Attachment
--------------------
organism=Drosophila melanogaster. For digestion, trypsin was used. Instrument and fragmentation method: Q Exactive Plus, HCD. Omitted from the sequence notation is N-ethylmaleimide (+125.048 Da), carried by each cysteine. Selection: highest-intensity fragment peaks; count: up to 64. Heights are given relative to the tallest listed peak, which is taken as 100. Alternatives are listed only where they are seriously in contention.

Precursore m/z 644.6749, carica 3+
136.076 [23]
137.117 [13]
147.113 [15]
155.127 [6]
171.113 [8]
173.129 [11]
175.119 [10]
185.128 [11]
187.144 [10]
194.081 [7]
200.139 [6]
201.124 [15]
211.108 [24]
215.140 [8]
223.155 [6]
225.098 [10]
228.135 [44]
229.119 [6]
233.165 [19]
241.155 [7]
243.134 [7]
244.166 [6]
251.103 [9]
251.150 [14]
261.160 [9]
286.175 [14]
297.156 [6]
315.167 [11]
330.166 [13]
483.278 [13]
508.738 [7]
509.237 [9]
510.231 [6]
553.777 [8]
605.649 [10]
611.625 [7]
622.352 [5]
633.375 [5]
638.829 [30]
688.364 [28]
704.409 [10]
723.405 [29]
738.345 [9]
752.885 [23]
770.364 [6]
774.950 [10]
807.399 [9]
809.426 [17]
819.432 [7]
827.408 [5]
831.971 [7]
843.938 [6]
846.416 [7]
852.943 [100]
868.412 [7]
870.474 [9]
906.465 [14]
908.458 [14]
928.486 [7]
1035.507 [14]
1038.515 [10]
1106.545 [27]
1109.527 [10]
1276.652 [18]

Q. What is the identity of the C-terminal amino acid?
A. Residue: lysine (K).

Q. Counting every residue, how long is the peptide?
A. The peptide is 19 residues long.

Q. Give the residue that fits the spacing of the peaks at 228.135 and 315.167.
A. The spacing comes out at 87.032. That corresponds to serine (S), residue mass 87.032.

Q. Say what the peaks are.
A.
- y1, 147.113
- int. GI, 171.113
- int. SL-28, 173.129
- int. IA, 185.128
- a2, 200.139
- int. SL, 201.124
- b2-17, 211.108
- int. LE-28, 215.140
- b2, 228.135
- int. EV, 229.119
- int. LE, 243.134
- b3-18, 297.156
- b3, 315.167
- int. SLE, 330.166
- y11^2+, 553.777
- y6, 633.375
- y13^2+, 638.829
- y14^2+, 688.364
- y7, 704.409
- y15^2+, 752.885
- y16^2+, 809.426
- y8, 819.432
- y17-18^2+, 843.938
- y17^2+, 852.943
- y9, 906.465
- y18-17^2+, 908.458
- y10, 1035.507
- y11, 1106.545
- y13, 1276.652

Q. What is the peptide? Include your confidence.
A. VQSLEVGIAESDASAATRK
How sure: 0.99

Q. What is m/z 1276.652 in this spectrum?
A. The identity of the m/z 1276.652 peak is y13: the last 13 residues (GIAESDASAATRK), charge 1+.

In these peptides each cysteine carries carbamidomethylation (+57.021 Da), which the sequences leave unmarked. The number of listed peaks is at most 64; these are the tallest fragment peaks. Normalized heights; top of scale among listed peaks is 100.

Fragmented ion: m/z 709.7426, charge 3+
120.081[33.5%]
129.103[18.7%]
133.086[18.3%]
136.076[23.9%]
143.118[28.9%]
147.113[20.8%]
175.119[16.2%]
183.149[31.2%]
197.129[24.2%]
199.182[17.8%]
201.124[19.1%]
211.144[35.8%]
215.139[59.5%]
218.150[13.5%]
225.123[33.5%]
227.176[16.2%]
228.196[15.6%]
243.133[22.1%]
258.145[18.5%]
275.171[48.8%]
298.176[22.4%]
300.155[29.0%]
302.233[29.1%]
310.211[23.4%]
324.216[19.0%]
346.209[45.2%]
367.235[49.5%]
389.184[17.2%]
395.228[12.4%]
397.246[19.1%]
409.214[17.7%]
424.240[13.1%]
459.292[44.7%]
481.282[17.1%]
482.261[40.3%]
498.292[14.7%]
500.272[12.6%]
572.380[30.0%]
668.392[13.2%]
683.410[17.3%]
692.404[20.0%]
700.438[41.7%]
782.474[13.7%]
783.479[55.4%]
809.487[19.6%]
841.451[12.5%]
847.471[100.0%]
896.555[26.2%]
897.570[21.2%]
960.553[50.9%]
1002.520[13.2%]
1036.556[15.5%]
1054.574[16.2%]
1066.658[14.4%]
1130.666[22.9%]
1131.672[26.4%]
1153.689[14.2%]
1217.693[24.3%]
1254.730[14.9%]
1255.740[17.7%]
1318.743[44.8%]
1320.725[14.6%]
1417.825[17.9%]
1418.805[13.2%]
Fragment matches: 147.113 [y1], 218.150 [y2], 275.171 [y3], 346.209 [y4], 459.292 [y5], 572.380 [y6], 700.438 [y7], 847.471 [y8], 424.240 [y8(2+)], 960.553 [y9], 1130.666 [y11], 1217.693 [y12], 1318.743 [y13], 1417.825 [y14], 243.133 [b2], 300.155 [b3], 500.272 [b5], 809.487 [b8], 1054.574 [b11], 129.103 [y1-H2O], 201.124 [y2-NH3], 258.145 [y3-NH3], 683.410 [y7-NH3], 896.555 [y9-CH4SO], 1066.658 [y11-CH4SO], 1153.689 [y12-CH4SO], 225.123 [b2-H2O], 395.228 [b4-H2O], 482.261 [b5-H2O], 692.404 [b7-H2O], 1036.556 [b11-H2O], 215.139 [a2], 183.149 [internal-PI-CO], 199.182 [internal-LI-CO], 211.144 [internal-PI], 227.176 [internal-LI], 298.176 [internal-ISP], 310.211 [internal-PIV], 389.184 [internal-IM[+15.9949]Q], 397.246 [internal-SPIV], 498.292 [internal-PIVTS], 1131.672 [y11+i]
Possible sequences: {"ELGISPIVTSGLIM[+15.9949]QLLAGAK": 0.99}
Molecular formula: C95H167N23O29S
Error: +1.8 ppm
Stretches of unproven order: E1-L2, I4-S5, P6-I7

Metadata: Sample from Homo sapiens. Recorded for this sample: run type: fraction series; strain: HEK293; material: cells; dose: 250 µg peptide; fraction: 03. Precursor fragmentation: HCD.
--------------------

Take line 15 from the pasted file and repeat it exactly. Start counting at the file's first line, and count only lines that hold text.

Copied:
211.108 [24]